As intensely as I might have tried to peer through the mists of time, I would never have dreamed that one day I’d be having an up close and personal encounter with the original headdress of Sitting Bull.
But here I was a few days ago, in Medora, North Dakota, inside the North Dakota Cowboy Hall of Fame, eyeballing the handsome historical artefact in its tall display case. A display case it was about to part company with.
Medora is a cowboy town in the infamous Badlands. It was once a thriving ranching settlement, founded in 1883 by French aristocrat the Marquis de Mores, and today it’s an entertaining jumble of restored shopfronts, tourist attractions, and bars and restaurants done out in Wild West decor.
With much of the place owned by a foundation, Medora is part tourist attraction and part real town, with a vibrant, compact centre.
The Cowboy Hall of Fame is about more than ranching and rodeo; it also celebrates the Native American culture of the region. As a sparsely settled place, North Dakota has a higher Native American proportion of its population than most other US states, and it was this connection which drew our attention today.
Coincidentally, the day our group of travel writers hit town was the day that the headdress of the victor of the Battle of Little Bighorn was to be returned to his descendants, via a college of the Sioux people within the Standing Rock Reservation to the south.
Since we were there, we were invited to attend a short ceremony conducted by Phil Baird, board president of the Hall of Fame and a Native American himself, to send the headdress on its way. The display case was opened and, as we stood looking on, Baird undertook a ‘smudging ceremony’, wafting the smoke from a smouldering feather along the length of the headdress.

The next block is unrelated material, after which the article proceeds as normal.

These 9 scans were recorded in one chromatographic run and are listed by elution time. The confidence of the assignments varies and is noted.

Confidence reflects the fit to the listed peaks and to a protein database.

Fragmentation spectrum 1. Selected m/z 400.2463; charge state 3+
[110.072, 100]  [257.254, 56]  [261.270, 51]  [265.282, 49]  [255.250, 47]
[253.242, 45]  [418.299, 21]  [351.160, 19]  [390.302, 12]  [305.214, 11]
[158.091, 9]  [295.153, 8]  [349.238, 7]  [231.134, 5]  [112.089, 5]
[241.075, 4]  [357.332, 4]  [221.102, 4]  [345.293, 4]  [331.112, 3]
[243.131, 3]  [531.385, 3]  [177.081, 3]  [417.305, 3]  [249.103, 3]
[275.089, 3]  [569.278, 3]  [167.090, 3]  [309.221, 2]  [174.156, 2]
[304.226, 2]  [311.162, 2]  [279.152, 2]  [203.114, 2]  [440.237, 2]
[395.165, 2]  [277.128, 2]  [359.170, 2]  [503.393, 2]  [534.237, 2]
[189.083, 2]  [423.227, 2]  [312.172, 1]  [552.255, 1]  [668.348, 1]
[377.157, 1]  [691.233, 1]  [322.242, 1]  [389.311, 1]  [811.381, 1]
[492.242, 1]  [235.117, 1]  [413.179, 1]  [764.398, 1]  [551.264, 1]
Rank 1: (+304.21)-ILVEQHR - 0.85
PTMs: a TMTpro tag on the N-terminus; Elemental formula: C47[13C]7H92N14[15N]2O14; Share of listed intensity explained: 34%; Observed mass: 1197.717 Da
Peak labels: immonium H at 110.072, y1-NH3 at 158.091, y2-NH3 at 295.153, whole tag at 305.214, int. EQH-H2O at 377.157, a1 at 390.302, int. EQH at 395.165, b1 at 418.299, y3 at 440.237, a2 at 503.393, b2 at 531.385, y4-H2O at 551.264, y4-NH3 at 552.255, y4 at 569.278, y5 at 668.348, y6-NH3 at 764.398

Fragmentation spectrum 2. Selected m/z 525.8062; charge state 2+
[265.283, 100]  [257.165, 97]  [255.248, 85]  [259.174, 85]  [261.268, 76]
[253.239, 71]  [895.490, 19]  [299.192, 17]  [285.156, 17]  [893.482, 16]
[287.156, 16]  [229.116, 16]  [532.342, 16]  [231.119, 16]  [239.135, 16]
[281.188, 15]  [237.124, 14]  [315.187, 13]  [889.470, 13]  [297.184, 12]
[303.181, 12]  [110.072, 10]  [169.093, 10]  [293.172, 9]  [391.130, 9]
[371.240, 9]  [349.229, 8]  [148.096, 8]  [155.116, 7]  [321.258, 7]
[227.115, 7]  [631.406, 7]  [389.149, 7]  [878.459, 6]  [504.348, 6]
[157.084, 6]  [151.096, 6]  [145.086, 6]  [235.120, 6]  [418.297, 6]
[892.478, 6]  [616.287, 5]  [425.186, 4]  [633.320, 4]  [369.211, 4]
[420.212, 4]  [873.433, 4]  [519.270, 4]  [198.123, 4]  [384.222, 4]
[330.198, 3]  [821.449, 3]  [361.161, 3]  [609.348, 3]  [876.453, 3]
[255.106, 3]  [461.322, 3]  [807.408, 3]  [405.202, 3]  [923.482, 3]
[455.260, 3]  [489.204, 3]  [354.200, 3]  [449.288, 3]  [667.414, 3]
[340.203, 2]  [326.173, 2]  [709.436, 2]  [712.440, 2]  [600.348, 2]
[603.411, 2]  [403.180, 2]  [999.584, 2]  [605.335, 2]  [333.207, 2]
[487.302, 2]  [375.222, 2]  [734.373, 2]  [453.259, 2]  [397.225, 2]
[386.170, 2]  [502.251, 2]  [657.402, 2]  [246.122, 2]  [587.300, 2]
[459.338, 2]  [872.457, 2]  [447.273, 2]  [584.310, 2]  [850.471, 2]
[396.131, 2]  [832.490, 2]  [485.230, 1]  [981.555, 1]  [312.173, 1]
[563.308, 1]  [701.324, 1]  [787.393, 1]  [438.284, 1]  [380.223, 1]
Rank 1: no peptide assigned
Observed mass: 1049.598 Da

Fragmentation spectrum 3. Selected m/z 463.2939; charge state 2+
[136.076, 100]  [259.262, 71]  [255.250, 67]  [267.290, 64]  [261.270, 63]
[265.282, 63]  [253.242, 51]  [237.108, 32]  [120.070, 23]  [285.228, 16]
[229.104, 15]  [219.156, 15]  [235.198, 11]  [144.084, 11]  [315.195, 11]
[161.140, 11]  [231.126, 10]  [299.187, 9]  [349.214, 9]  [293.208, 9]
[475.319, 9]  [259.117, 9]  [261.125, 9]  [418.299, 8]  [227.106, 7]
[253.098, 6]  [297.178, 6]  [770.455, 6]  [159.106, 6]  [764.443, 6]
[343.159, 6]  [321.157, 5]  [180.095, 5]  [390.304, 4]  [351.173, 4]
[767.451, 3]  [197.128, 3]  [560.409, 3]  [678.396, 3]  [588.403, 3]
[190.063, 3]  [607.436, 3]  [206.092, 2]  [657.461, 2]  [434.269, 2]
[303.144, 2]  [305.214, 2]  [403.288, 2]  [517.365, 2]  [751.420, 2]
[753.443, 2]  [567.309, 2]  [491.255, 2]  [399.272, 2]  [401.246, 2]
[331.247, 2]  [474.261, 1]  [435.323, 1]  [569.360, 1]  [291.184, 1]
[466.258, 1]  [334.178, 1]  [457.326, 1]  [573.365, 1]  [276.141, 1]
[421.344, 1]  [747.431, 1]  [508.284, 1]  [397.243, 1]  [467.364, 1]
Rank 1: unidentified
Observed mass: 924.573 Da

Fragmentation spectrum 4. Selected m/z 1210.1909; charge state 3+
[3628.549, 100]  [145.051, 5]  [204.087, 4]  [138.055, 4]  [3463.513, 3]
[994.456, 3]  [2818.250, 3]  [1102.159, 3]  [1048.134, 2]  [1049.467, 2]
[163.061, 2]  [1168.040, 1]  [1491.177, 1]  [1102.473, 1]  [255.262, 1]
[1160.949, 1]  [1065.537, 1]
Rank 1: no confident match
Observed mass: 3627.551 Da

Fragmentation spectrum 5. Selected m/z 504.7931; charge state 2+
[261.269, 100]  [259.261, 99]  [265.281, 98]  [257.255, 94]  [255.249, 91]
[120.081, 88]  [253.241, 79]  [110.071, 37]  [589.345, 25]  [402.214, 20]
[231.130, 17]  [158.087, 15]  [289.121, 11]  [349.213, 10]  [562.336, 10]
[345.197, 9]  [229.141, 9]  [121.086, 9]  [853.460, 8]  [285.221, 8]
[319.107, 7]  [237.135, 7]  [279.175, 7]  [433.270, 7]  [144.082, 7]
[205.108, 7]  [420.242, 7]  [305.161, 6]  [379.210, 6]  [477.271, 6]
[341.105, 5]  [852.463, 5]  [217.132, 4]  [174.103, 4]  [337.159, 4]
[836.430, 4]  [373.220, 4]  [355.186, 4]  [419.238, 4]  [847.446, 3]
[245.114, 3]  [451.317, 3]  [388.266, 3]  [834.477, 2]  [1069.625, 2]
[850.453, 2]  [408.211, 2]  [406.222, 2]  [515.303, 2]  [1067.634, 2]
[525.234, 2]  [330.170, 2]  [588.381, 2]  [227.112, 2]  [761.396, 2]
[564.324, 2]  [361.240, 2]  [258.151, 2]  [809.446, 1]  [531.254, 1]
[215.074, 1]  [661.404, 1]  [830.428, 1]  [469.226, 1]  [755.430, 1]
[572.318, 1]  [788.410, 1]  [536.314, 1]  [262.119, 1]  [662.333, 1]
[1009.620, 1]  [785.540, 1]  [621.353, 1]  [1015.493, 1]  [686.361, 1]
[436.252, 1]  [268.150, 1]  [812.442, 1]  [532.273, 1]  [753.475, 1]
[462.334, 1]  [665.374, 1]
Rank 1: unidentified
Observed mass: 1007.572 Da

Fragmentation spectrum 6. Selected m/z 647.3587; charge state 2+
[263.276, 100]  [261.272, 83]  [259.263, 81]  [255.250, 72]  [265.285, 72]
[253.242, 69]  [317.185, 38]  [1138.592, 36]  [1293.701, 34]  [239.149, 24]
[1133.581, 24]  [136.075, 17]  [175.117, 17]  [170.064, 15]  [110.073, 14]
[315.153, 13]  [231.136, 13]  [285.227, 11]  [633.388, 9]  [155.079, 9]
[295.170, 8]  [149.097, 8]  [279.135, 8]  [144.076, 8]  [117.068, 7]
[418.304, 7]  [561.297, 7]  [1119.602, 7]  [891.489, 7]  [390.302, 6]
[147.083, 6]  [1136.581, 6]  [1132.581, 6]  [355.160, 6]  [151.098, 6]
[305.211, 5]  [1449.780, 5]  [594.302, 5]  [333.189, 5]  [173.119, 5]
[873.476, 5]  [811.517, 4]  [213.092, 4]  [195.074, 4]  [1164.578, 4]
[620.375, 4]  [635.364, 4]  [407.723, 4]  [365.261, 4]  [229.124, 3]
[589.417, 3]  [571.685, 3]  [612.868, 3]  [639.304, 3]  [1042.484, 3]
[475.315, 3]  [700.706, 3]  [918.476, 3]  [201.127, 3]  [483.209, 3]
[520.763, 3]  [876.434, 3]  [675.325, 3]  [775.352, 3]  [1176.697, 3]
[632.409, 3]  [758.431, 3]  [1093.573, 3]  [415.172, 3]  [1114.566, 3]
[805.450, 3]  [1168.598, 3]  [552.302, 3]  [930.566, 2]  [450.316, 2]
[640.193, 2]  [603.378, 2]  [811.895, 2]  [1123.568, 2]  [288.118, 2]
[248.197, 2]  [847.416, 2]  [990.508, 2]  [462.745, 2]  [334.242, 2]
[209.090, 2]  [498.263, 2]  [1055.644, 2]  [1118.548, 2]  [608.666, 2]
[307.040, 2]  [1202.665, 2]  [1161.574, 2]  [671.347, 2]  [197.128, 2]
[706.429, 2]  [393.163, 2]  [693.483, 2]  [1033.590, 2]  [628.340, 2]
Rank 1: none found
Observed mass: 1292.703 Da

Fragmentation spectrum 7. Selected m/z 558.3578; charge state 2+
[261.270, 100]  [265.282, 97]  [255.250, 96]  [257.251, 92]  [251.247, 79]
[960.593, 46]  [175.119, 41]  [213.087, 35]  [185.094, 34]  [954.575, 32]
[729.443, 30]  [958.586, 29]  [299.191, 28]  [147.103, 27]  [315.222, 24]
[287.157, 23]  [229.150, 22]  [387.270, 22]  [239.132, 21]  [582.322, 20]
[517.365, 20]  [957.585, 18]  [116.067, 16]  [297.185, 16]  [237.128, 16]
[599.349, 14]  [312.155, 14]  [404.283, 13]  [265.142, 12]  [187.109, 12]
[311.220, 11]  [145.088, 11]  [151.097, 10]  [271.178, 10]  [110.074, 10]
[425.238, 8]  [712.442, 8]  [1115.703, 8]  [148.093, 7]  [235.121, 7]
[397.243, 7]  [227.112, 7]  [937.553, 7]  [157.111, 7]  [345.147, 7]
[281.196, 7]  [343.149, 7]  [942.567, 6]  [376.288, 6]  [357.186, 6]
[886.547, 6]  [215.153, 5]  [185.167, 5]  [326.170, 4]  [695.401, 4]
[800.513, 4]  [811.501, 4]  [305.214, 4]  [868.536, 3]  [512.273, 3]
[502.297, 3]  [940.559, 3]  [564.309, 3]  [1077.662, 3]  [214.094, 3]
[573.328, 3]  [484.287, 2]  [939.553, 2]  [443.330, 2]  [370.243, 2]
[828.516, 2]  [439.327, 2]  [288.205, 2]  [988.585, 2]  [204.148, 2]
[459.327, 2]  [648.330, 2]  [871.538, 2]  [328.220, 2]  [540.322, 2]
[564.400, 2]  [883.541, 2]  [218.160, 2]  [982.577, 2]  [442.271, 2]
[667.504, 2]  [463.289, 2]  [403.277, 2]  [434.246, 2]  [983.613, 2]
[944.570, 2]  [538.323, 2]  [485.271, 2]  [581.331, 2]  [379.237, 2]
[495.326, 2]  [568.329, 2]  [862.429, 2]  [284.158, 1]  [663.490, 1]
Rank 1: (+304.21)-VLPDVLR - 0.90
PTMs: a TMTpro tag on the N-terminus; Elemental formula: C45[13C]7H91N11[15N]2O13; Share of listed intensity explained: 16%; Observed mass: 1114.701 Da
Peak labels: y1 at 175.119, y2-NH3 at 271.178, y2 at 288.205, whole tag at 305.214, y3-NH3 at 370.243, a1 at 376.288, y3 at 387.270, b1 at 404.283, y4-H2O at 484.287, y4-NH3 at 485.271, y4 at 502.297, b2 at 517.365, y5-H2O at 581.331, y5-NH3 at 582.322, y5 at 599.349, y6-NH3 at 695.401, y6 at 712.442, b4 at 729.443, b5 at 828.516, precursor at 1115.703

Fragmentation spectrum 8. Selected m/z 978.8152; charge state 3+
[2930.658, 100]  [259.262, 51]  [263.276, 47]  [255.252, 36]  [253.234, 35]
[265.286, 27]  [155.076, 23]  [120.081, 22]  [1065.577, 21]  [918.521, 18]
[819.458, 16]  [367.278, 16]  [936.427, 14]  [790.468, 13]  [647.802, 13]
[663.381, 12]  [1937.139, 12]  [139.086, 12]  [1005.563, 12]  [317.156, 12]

As part of the ceremony, Baird spoke both English and Native American words, addressed the four points of the compass, and asked us to add our own silent thoughts to the occasion. Then, the event completed, the headdress was taken from the case, lain carefully on an indigenous star quilt, and transferred to a van for an escort from an officer of the local sheriff’s department.
It was a moving ceremony, undertaken with great conviction and emotion by Baird. As there were only ten people present, including we four Australian journalists, we felt greatly honoured at being included at such a significant event at the last moment. Especially, I suppose, as we were cultural outsiders; although, as I mentioned in last week's post about Montana, there are often similarities between Australia and the USA. The smudging ceremony, for example, reminded me of Aboriginal smoking ceremonies that I've witnessed.
The Cowboy Hall of Fame has, of course, now lost an important exhibit, along with a gun that once belonged to ‘Buffalo Bill’ Cody, who had a working relationship with Sitting Bull in the post-Little Bighorn days (both items had been held in trust on behalf of the rightful owners). But it seemed fitting that the headdress should be back with the chief’s people, and hopefully visitors will eventually be able to view it in its new home.
But the institution still has plenty of excellent exhibits tracing the cultures of Native Americans, ranching and rodeos - the horse being the common factor of all three. And Medora itself is a lot of fun, with cowboy bars serving huge steaks; shops and hotels that look like they’ve dropped in from the 1800s; and the neighbouring Theodore Roosevelt National Park, packed with distinctive Badlands scenery and roaming wildlife from prairie dogs to bison.
The Wild West is long gone, of course; but its echoes linger in North Dakota.
Disclosure time... on this trip I travelled courtesy of North Dakota Tourism, zuji.com.au and V Australia.